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Structured headache services as the solution to the ill-health burden of headache. 3. Modelling effectiveness and cost-effectiveness of implementation in Europe: findings and conclusions

Tinelli, Michela ORCID: 0000-0002-8816-4389, Leonardi, Matilde, Paemeleire, Koen, Raggi, Alberto, Mitsikostas, Dimos, Ruiz de la Torre, Elena and Steiner, Timothy J. (2021) Structured headache services as the solution to the ill-health burden of headache. 3. Modelling effectiveness and cost-effectiveness of implementation in Europe: findings and conclusions. The Journal of Headache and Pain, 22 (1). ISSN 1129-2377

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Identification Number: 10.1186/s10194-021-01305-8

Abstract

Background: There have been several calls for estimations of costs and consequences of headache interventions to inform European public-health policies. In a previous paper, in the absence of universally accepted methodology, we developed headache-type-specific analytical models to be applied to implementation of structured headache services in Europe as the health-care solution to headache. Here we apply this methodology and present the findings. Methods: Data sources were published evidence and expert opinions, including those from an earlier economic evaluation framework using the WHO-CHOICE model. We used three headache-type-specific analytical models, for migraine, tension-type-headache (TTH) and medication-overuse-headache (MOH). We considered three European Region case studies, from Luxembourg, Russia and Spain to include a range of health-care systems, comparing current (suboptimal) care versus target care (structured services implemented, with provider-training and consumer-education). We made annual and 5-year cost estimates from health-care provider and societal perspectives (2020 figures, euros). We expressed effectiveness as healthy life years (HLYs) gained, and cost-effectiveness as incremental cost-effectiveness-ratios (ICERs; cost to be invested/HLY gained). We applied WHO thresholds for cost-effectiveness. Results: The models demonstrated increased effectiveness, and cost-effectiveness (migraine) or cost saving (TTH, MOH) from the provider perspective over one and 5 years and consistently across the health-care systems and settings. From the societal perspective, we found structured headache services would be economically successful, not only delivering increased effectiveness but also cost saving across headache types and over time. The predicted magnitude of cost saving correlated positively with country wage levels. Lost productivity had a major impact on these estimates, but sensitivity analyses showed the intervention remained cost-effective across all models when we assumed that remedying disability would recover only 20% of lost productivity. Conclusions: This is the first study to propose a health-care solution for headache, in the form of structured headache services, and evaluate it economically in multiple settings. Despite numerous challenges, we demonstrated that economic evaluation of headache services, in terms of outcomes and costs, is feasible as well as necessary. Furthermore, it is strongly supportive of the proposed intervention, while its framework is general enough to be easily adapted and implemented across Europe.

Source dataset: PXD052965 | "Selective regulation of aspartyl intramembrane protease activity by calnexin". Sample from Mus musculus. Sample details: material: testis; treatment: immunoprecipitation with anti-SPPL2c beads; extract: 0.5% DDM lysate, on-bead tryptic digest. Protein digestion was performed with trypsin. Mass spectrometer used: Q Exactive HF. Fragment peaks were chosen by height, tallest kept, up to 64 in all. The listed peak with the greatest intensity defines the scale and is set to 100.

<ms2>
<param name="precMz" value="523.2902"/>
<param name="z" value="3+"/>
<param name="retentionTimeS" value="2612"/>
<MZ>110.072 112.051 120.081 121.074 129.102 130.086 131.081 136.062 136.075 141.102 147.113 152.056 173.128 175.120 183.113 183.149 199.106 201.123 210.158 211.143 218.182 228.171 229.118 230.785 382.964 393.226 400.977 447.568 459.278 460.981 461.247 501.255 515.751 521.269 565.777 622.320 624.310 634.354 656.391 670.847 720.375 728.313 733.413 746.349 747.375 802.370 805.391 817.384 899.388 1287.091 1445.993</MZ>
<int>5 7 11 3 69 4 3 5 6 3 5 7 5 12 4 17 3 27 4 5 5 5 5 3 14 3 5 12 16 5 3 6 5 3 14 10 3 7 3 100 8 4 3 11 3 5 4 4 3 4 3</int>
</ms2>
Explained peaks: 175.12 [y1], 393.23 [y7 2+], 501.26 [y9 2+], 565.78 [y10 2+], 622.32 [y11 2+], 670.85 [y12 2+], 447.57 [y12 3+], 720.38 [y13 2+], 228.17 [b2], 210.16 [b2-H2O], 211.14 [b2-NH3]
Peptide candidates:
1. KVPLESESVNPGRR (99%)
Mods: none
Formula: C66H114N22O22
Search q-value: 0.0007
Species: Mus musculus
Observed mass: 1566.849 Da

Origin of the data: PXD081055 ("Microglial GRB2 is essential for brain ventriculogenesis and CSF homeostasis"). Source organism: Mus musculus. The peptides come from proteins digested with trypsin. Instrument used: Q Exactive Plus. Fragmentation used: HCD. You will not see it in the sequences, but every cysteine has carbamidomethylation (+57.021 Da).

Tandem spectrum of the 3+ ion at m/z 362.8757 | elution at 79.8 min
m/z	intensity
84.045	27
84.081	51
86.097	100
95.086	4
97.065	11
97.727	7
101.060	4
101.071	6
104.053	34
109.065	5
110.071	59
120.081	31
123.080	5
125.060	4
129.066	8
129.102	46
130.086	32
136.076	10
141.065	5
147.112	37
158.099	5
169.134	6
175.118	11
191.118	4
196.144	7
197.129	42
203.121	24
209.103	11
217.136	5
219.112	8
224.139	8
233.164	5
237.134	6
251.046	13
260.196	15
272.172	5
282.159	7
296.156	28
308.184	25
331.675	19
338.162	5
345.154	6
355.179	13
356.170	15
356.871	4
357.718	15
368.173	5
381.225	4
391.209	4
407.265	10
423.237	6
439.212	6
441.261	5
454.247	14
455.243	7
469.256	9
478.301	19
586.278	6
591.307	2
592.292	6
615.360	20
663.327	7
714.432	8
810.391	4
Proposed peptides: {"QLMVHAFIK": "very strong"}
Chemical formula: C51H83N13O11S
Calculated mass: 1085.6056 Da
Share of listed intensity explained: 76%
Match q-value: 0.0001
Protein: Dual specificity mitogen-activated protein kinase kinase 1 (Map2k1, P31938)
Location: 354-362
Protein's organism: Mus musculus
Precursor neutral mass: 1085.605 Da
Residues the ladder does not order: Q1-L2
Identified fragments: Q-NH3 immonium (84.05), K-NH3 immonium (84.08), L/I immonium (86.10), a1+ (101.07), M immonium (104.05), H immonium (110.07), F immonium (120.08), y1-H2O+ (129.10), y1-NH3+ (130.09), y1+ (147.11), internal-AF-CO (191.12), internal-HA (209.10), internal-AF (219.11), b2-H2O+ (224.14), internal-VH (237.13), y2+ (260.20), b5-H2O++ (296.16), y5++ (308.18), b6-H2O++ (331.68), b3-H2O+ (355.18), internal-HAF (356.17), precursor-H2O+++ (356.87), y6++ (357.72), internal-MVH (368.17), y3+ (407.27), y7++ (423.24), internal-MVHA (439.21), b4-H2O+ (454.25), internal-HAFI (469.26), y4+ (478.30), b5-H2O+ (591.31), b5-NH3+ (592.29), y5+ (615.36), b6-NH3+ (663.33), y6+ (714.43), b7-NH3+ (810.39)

Item Type: Article
Official URL: https://thejournalofheadacheandpain.biomedcentral....
Additional Information: © 2021 The Authors
Divisions: Personal Social Services Research Unit
Subjects: R Medicine > RA Public aspects of medicine
Date Deposited: 05 Aug 2021 14:42
Last Modified: 20 Sep 2021 03:22
URI: http://eprints.lse.ac.uk/id/eprint/111552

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